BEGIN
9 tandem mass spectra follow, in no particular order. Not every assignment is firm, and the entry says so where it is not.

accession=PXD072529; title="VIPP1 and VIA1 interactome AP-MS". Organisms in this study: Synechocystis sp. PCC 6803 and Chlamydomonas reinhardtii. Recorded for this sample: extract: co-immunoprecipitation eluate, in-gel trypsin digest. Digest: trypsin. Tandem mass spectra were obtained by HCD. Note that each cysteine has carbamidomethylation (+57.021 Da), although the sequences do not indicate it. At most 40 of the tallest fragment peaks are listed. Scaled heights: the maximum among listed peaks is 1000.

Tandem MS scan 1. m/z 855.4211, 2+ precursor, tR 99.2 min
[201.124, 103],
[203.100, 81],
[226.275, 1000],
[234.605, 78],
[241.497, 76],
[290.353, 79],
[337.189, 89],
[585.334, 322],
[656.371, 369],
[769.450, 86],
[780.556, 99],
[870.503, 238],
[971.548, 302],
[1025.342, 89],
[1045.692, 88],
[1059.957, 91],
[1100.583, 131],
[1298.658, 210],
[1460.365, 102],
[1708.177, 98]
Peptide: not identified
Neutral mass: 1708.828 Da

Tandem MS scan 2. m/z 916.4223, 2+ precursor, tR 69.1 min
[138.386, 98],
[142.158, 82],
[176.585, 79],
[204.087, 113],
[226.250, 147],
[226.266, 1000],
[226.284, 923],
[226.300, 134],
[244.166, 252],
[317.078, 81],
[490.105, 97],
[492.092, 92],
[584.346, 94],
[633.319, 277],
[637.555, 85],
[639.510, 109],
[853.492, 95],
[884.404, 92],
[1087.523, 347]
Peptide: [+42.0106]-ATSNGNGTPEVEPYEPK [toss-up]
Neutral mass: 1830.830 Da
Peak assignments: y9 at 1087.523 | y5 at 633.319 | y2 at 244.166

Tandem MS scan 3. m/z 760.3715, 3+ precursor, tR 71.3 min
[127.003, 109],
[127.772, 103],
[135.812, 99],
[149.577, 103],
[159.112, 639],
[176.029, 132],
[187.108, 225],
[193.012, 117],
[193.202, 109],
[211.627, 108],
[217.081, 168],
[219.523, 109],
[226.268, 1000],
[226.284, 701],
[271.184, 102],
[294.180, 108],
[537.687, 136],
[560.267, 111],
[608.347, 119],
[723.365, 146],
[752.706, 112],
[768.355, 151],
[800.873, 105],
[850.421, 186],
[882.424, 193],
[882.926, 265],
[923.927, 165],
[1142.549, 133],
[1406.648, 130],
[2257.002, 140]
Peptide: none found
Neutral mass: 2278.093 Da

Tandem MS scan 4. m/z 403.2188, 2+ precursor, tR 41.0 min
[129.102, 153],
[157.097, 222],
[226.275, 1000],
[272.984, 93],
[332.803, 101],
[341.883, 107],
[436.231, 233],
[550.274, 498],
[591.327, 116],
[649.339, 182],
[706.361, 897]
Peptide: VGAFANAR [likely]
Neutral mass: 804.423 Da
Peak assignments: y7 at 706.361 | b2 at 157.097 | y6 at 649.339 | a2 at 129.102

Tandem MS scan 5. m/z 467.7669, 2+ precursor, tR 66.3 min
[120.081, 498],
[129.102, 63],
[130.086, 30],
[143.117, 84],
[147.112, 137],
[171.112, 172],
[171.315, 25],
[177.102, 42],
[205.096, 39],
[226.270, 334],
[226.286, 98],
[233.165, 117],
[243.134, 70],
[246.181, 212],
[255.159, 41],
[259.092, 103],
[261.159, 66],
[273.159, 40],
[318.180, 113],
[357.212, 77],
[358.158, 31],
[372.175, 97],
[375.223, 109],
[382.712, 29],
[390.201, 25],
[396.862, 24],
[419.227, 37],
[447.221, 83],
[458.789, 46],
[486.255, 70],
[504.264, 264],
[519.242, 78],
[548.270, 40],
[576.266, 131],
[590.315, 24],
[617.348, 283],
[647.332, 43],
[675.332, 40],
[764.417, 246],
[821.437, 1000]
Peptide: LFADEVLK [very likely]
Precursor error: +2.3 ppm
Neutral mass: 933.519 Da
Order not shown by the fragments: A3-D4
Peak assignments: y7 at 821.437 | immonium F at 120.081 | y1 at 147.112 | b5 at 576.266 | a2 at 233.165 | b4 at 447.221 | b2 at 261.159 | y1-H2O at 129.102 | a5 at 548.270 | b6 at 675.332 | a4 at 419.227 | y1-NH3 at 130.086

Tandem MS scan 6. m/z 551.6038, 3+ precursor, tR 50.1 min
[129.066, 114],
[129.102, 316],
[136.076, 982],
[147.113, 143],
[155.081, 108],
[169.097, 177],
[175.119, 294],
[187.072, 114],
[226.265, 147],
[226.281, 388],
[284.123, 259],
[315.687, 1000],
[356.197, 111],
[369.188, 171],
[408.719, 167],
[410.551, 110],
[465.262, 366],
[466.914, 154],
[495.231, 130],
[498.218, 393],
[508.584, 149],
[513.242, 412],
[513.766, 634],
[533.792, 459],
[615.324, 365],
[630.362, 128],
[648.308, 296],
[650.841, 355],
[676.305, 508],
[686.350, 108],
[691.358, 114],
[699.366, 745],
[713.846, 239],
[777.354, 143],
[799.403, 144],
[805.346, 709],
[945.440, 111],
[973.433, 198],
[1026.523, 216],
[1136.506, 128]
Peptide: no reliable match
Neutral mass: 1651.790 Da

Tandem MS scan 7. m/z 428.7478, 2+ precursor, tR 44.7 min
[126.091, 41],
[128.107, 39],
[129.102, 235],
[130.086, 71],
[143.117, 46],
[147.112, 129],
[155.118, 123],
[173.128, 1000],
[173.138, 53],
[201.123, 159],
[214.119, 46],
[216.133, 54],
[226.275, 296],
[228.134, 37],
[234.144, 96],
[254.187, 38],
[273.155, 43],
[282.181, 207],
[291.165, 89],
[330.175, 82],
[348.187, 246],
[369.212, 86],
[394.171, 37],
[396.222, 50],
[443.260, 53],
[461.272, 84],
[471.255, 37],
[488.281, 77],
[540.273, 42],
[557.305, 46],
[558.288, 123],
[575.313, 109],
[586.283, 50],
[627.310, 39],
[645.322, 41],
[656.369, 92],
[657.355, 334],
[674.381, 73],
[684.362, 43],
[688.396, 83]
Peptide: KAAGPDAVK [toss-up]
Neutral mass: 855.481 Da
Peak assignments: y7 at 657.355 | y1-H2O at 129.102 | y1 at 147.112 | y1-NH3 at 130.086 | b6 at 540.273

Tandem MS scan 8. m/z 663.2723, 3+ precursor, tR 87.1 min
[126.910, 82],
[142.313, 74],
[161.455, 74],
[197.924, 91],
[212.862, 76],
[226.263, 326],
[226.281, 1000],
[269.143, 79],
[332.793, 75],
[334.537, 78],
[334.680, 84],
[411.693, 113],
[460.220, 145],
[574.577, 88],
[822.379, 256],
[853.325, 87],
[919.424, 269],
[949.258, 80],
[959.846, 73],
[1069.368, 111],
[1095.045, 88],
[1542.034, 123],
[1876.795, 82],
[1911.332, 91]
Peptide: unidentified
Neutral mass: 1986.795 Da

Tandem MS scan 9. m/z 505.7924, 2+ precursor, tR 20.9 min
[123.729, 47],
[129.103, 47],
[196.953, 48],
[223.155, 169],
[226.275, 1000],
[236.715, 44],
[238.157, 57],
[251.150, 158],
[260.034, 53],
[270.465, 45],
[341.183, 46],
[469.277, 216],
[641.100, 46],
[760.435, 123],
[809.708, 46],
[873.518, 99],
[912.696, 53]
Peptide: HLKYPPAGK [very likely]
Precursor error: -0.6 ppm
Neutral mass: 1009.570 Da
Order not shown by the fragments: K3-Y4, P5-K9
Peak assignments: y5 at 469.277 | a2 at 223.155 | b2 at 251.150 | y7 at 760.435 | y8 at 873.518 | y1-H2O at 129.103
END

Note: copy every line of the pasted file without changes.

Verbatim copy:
9 tandem mass spectra follow, in no particular order. Not every assignment is firm, and the entry says so where it is not.

accession=PXD072529; title="VIPP1 and VIA1 interactome AP-MS". Organisms in this study: Synechocystis sp. PCC 6803 and Chlamydomonas reinhardtii. Recorded for this sample: extract: co-immunoprecipitation eluate, in-gel trypsin digest. Digest: trypsin. Tandem mass spectra were obtained by HCD. Note that each cysteine has carbamidomethylation (+57.021 Da), although the sequences do not indicate it. At most 40 of the tallest fragment peaks are listed. Scaled heights: the maximum among listed peaks is 1000.

Tandem MS scan 1. m/z 855.4211, 2+ precursor, tR 99.2 min
[201.124, 103],
[203.100, 81],
[226.275, 1000],
[234.605, 78],
[241.497, 76],
[290.353, 79],
[337.189, 89],
[585.334, 322],
[656.371, 369],
[769.450, 86],
[780.556, 99],
[870.503, 238],
[971.548, 302],
[1025.342, 89],
[1045.692, 88],
[1059.957, 91],
[1100.583, 131],
[1298.658, 210],
[1460.365, 102],
[1708.177, 98]
Peptide: not identified
Neutral mass: 1708.828 Da

Tandem MS scan 2. m/z 916.4223, 2+ precursor, tR 69.1 min
[138.386, 98],
[142.158, 82],
[176.585, 79],
[204.087, 113],
[226.250, 147],
[226.266, 1000],
[226.284, 923],
[226.300, 134],
[244.166, 252],
[317.078, 81],
[490.105, 97],
[492.092, 92],
[584.346, 94],
[633.319, 277],
[637.555, 85],
[639.510, 109],
[853.492, 95],
[884.404, 92],
[1087.523, 347]
Peptide: [+42.0106]-ATSNGNGTPEVEPYEPK [toss-up]
Neutral mass: 1830.830 Da
Peak assignments: y9 at 1087.523 | y5 at 633.319 | y2 at 244.166

Tandem MS scan 3. m/z 760.3715, 3+ precursor, tR 71.3 min
[127.003, 109],
[127.772, 103],
[135.812, 99],
[149.577, 103],
[159.112, 639],
[176.029, 132],
[187.108, 225],
[193.012, 117],
[193.202, 109],
[211.627, 108],
[217.081, 168],
[219.523, 109],
[226.268, 1000],
[226.284, 701],
[271.184, 102],
[294.180, 108],
[537.687, 136],
[560.267, 111],
[608.347, 119],
[723.365, 146],
[752.706, 112],
[768.355, 151],
[800.873, 105],
[850.421, 186],
[882.424, 193],
[882.926, 265],
[923.927, 165],
[1142.549, 133],
[1406.648, 130],
[2257.002, 140]
Peptide: none found
Neutral mass: 2278.093 Da

Tandem MS scan 4. m/z 403.2188, 2+ precursor, tR 41.0 min
[129.102, 153],
[157.097, 222],
[226.275, 1000],
[272.984, 93],
[332.803, 101],
[341.883, 107],
[436.231, 233],
[550.274, 498],
[591.327, 116],
[649.339, 182],
[706.361, 897]
Peptide: VGAFANAR [likely]
Neutral mass: 804.423 Da
Peak assignments: y7 at 706.361 | b2 at 157.097 | y6 at 649.339 | a2 at 129.102

Tandem MS scan 5. m/z 467.7669, 2+ precursor, tR 66.3 min
[120.081, 498],
[129.102, 63],
[130.086, 30],
[143.117, 84],
[147.112, 137],
[171.112, 172],
[171.315, 25],
[177.102, 42],
[205.096, 39],
[226.270, 334],
[226.286, 98],
[233.165, 117],
[243.134, 70],
[246.181, 212],
[255.159, 41],
[259.092, 103],
[261.159, 66],
[273.159, 40],
[318.180, 113],
[357.212, 77],
[358.158, 31],
[372.175, 97],
[375.223, 109],
[382.712, 29],
[390.201, 25],
[396.862, 24],
[419.227, 37],
[447.221, 83],
[458.789, 46],
[486.255, 70],
[504.264, 264],
[519.242, 78],
[548.270, 40],
[576.266, 131],
[590.315, 24],
[617.348, 283],
[647.332, 43],
[675.332, 40],
[764.417, 246],
[821.437, 1000]
Peptide: LFADEVLK [very likely]
Precursor error: +2.3 ppm
Neutral mass: 933.519 Da
Order not shown by the fragments: A3-D4
Peak assignments: y7 at 821.437 | immonium F at 120.081 | y1 at 147.112 | b5 at 576.266 | a2 at 233.165 | b4 at 447.221 | b2 at 261.159 | y1-H2O at 129.102 | a5 at 548.270 | b6 at 675.332 | a4 at 419.227 | y1-NH3 at 130.086

Tandem MS scan 6. m/z 551.6038, 3+ precursor, tR 50.1 min
[129.066, 114],
[129.102, 316],
[136.076, 982],
[147.113, 143],
[155.081, 108],
[169.097, 177],
[175.119, 294],
[187.072, 114],
[226.265, 147],
[226.281, 388],
[284.123, 259],
[315.687, 1000],
[356.197, 111],
[369.188, 171],
[408.719, 167],
[410.551, 110],
[465.262, 366],
[466.914, 154],
[495.231, 130],
[498.218, 393],
[508.584, 149],
[513.242, 412],
[513.766, 634],
[533.792, 459],
[615.324, 365],
[630.362, 128],
[648.308, 296],
[650.841, 355],
[676.305, 508],
[686.350, 108],
[691.358, 114],
[699.366, 745],
[713.846, 239],
[777.354, 143],
[799.403, 144],
[805.346, 709],
[945.440, 111],
[973.433, 198],
[1026.523, 216],
[1136.506, 128]
Peptide: no reliable match
Neutral mass: 1651.790 Da

Tandem MS scan 7. m/z 428.7478, 2+ precursor, tR 44.7 min
[126.091, 41],
[128.107, 39],
[129.102, 235],
[130.086, 71],
[143.117, 46],
[147.112, 129],
[155.118, 123],
[173.128, 1000],
[173.138, 53],
[201.123, 159],
[214.119, 46],
[216.133, 54],
[226.275, 296],
[228.134, 37],
[234.144, 96],
[254.187, 38],
[273.155, 43],
[282.181, 207],
[291.165, 89],
[330.175, 82],
[348.187, 246],
[369.212, 86],
[394.171, 37],
[396.222, 50],
[443.260, 53],
[461.272, 84],
[471.255, 37],
[488.281, 77],
[540.273, 42],
[557.305, 46],
[558.288, 123],
[575.313, 109],
[586.283, 50],
[627.310, 39],
[645.322, 41],
[656.369, 92],
[657.355, 334],
[674.381, 73],
[684.362, 43],
[688.396, 83]
Peptide: KAAGPDAVK [toss-up]
Neutral mass: 855.481 Da
Peak assignments: y7 at 657.355 | y1-H2O at 129.102 | y1 at 147.112 | y1-NH3 at 130.086 | b6 at 540.273

Tandem MS scan 8. m/z 663.2723, 3+ precursor, tR 87.1 min
[126.910, 82],
[142.313, 74],
[161.455, 74],
[197.924, 91],
[212.862, 76],
[226.263, 326],
[226.281, 1000],
[269.143, 79],
[332.793, 75],
[334.537, 78],
[334.680, 84],
[411.693, 113],
[460.220, 145],
[574.577, 88],
[822.379, 256],
[853.325, 87],
[919.424, 269],
[949.258, 80],
[959.846, 73],
[1069.368, 111],
[1095.045, 88],
[1542.034, 123],
[1876.795, 82],
[1911.332, 91]
Peptide: unidentified
Neutral mass: 1986.795 Da

Tandem MS scan 9. m/z 505.7924, 2+ precursor, tR 20.9 min
[123.729, 47],
[129.103, 47],
[196.953, 48],
[223.155, 169],
[226.275, 1000],
[236.715, 44],
[238.157, 57],
[251.150, 158],
[260.034, 53],
[270.465, 45],
[341.183, 46],
[469.277, 216],
[641.100, 46],
[760.435, 123],
[809.708, 46],
[873.518, 99],
[912.696, 53]
Peptide: HLKYPPAGK [very likely]
Precursor error: -0.6 ppm
Neutral mass: 1009.570 Da
Order not shown by the fragments: K3-Y4, P5-K9
Peak assignments: y5 at 469.277 | a2 at 223.155 | b2 at 251.150 | y7 at 760.435 | y8 at 873.518 | y1-H2O at 129.103